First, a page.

In the wake of the coup, advocacy groups have issued further involves targeted sanctions against the military and its access to the worldwide economic system .
Many activists want to ascertain the conglomerates dismantled also .
In a statement to the BBC, Justice for Myanmar accused the military of being in “an unlawful conflict of interest”.
“The wealth stolen by the military and their businesses belongs to the people of Myanmar and must be returned to them,” they added.
The US has added both conglomerates to a trade blacklist, and unrolled fresh sanctions against military and government figures, along side three mining companies. Canada, New Zealand and therefore the UK have also introduced their own targeted measures, though none of them has focused on the conglomerates directly.
Campaigners argue that historically weak sanctions have emboldened the Tatmadaw to hold out the coup and to continue alleged human rights abuses.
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But experts have told the BBC there’s a robust appetite to build up sanctions – at the proper time.
“The world remains waiting to ascertain how this plays out,” says George McLeod, director of Access Asia, a risk management firm specialising within the region. “From what I’ve heard from people on the within , Norway is trying to make some quite groundwork to cause a negotiated solution.”
In the meantime, there’s increasing resentment among some local business figures about the conglomerates’ power.
“They almost describe it within the same way that a business owner operating in Sicily would mention the Mafia,” Mr McLeod told the BBC. “You need to affect them if you cross their radar. But you do not want to.”
‘They want to be a world player’
The Tatmadaw are already beginning to feel the pressure from foreign investors.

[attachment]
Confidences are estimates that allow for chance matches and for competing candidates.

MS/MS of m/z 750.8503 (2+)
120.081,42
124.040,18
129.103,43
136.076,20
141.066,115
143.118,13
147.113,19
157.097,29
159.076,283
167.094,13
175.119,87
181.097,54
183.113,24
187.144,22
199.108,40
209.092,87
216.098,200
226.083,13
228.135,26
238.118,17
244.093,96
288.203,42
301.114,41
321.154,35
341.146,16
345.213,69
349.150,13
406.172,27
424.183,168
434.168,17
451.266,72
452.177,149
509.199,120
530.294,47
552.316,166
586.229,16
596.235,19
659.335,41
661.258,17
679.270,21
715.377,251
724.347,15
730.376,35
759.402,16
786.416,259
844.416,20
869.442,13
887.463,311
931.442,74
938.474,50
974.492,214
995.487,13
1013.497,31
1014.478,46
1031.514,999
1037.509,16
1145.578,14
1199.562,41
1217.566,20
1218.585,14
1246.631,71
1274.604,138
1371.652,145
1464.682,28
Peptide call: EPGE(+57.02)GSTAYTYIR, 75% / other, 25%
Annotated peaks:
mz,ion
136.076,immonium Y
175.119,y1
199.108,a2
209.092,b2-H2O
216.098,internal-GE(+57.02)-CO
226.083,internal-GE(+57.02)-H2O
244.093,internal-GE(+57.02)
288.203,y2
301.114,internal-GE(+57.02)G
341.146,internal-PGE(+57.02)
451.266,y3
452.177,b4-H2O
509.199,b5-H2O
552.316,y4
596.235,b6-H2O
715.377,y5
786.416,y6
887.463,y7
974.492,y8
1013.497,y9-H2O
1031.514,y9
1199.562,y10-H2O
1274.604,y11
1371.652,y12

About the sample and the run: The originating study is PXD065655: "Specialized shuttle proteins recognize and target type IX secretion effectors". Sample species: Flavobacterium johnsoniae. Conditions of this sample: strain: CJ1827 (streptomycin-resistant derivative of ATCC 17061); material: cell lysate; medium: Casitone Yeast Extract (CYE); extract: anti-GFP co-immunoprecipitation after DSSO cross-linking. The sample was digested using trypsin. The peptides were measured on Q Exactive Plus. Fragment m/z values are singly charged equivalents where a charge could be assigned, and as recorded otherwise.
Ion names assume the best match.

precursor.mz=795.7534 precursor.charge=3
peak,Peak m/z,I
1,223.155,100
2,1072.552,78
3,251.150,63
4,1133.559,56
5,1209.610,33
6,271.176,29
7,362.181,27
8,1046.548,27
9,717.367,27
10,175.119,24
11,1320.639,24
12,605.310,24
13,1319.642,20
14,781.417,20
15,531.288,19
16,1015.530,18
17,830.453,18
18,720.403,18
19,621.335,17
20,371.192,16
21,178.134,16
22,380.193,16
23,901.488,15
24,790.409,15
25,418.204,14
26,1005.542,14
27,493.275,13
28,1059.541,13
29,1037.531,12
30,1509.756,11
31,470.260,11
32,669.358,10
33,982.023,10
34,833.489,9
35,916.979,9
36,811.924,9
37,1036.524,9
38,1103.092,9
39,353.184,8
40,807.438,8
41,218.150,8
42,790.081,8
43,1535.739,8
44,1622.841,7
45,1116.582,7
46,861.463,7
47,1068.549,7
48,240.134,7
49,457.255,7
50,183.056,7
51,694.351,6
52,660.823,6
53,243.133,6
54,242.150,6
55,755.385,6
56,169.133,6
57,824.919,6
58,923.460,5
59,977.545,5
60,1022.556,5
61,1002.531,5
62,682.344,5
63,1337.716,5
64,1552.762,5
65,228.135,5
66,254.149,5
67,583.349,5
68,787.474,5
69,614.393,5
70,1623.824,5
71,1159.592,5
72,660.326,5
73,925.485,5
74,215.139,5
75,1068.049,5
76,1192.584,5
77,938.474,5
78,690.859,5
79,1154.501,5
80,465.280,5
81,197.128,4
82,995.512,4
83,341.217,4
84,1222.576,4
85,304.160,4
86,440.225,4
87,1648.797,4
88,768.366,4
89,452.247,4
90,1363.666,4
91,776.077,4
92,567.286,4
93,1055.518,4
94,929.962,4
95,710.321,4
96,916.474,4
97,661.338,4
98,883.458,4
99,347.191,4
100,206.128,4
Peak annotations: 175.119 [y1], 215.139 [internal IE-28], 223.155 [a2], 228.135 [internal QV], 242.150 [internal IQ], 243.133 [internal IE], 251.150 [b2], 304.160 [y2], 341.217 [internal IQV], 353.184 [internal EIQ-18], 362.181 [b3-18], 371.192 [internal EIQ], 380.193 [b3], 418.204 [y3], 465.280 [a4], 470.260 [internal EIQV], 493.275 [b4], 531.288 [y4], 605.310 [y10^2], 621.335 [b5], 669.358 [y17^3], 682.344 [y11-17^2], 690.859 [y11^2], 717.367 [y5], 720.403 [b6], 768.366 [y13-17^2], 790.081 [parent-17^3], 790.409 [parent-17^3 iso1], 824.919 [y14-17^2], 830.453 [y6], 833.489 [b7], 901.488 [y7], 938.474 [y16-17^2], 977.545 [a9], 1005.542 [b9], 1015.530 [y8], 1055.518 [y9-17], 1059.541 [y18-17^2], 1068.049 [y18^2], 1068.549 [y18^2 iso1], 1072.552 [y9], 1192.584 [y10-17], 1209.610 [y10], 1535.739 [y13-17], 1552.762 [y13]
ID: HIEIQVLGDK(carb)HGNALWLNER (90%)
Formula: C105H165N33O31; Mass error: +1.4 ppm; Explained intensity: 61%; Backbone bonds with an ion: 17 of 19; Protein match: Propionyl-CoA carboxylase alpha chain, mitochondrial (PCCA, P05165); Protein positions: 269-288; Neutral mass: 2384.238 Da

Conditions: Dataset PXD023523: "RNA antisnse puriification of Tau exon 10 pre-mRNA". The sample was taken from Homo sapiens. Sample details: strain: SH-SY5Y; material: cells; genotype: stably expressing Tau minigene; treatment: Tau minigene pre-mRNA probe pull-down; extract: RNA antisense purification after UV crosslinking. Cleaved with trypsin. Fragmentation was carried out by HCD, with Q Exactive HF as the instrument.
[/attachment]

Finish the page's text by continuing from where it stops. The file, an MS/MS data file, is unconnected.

Japanese beverage firm Kirin has ended two lucrative deals with MEHL that have helped it to dominate Myanmar’s beer market. Singaporean businessman Lim Kaling has also cut his investment during a tobacco firm linked to the conglomerate.
Local protesters, meanwhile, are boycotting companies with ties to the new government – including jewellery shops and cigarette brands.
Calls for international sanctions aren’t universal, however. China and Russia have rebuffed efforts by other members of the UN Security Council to condemn the Tatmadaw.
Experts agree that while sanctions are a crucial piece of the puzzle, they need to add tandem with legal and diplomatic pressure, and arms embargoes.
The Tatmadaw’s deputy chief, Soe Win, has told the UN that they’re able to face international pressure if necessary.
Without multilateral action, Myanmar could become a pariah state another time , says Peter Kucik, a former sanctions advisor at the US Treasury.
“This group of generals in power immediately is more or less an equivalent group that was in power under the SPDC regime (a junta which ruled Myanmar from 1997-2011), and they’ve shown that they are perfectly comfortable living in an isolated country,” he told the BBC.
But while the country could recline on trade from partners like China, local business figures are wary of this prospect, adds Mr Kucik.
“They want to affect top-tier Japanese companies, they need to affect Western companies, and that they want to be a player on the international stage within the same way as Thailand,” says Mr Kucik.
Whatever happens next, advocacy groups say that pulling on the military’s purse strings, and reforming their conglomerates, are going to be essential to democratic reform.
“That’s what the people of Burma want,” says Anna Roberts, director of Burma Campaign UK. “They want the military back to barracks, and that they need a civilian economy and a civilian federal that respects their wishes.”